Grayscale: The Lie of Being Colorblind

No. It isn't.

I had the chance to listen to a, rather old, Reith Lecture on the BBC about the genetics of race. Normally, I tend to shy away from listening to these kinds of subjects since a) I live within the sphere of being “other” and b) the sphere of race happens to be the one of the most often ignored and or maligned for making itself known; never mind the fact that many Americans have to walk the fine line of having two “selves”, the outer self for the consumption of a conspicuously white-privilege based culture, and the true self that is free only around those one can trust.

To that, the first time my husband told me he “Doesn’t see color.” I almost dug my nails into the fleshy part of his hand in an attempt to keep from calling him a plethora of names, most of them ending with “ignorant asshole” followed by “of course you don’t.”

The truth is, the joy of being colorblind in our “post racial”, liberal, religious community is one only shared by the whites who so proudly bandy the term about as a way of stopping the, uncomfortable, conversation about race. Many cannot afford to be colorblind and are all too aware that our actions, words, facial expressions, and even hair styles are interpreted based on preconceived notions of who we are, based on what we are.

These notions carry over into our personal lives, effecting friendships, work place politics, and even whether the police will search for a dead body…or not. Not ‘seeing color’ is not seeing my reality and, instead, forcing millions of people of color one comes into contact with to reaffirm the beliefs of the ‘colorblind’ individual. It’s really no surprise when some of those touting how colorblind they are, are often some of the first to get venomous if a person, especially a black person, wishes to point out experiences with racism or, even worse, point out an instance where the supposed ally has been racist.

Since women, as a whole, tend to make up a majority of those engaging in these dialogues, they stand as some of the closest allies in unpacking the invisible knapsack of living as a woman, within a minority religion, in America. They can, also, stand as our worst enemies in refusing to acknowledge the black female narrative on its own merits.

This means not having the conversation derailed by well meaning white women who attempt to steer the conversation into a realm in which their beliefs, personal narratives, and concerns are the center of conversation. While there are various issues facing all women respectively, women of color, and black women in particular (since that’s all I can speak of) face a set of unique challenges. Harsher? I can’t say. Different? Yes.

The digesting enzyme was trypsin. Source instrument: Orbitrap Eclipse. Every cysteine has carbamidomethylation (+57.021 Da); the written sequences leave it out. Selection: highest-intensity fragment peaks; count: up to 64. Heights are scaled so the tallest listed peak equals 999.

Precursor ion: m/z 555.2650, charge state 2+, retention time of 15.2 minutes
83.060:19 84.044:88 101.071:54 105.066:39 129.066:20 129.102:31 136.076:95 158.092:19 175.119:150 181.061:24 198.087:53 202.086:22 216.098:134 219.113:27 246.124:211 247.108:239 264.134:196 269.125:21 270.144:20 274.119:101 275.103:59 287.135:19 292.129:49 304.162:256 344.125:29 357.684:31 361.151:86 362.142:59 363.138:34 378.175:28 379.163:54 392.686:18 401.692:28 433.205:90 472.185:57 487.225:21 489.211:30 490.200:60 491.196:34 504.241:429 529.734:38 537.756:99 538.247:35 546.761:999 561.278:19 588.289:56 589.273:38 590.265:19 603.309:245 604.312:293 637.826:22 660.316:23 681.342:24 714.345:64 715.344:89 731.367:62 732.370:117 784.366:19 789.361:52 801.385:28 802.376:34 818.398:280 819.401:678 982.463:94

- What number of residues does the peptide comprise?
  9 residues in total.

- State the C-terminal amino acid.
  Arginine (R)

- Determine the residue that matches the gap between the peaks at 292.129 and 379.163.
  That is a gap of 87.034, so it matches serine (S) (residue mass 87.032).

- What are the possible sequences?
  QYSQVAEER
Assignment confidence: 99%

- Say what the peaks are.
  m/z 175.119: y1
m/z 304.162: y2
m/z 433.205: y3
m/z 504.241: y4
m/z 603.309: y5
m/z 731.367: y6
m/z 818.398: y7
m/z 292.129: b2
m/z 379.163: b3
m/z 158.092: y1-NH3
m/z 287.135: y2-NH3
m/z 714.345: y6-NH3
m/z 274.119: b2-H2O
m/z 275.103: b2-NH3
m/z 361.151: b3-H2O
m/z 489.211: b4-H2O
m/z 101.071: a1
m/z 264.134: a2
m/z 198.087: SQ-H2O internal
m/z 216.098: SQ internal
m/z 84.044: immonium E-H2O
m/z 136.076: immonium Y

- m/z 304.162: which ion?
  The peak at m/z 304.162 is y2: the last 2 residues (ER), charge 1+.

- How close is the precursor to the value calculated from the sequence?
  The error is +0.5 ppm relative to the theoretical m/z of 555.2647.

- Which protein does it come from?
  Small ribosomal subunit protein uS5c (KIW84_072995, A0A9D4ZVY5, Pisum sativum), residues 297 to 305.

Furthermore, while there are plenty of spaces available for white pagan women to speak and be heard protected by the bonds of ‘pagan sisterhood’ and the culture of ‘nice’, Daughters of Eve, so far, is the only safe space on the pagan web, I’ve found, for a black pagan woman to speak without fear of being censored, slandered, or told to ‘tone it down’ so as to not come across as militant or angry to those who see their willingness to share a space at all as some kind of gift or undeserved hand out.

This open space can become a ground for the peeling back of insecurities, fears, and apprehensions. A place to have honest, and open, dialogue. I don’t expect this to happen; not in my lifetime, nor in that of my nieces and nephews. In a subculture dead set on shallow philosophical agreement, actively courting disagreement to get to some form of compromise is a pipe dream at best.

Lately, the issue of what the pagan community actually is has been at the forefront of some conversations. Some see it as purely a community of individuals under a religious umbrella with little to bind us together save the use of said label. Others see it as a politically motivated cadre of environmentalists and privileged yuppies basking in soft-spoken, shallow, revolution. But I can say one thing for sure; the Pagan community is, in fact, color blind and I don’t mean that in a good way.


About Pythia Theocritos
  • Star Foster

    Once you start dropping f-bombs like mad I’ll tell you to “tone it down.” After all, some of my best friends are black… *ducks to avoid Pythia’s flying ninja kick of death*

    • Pythia Theocritos

      I was drinking wine when I read this. I’m going to need you to replace my keyboard. LOL!

  • Stephie Michaels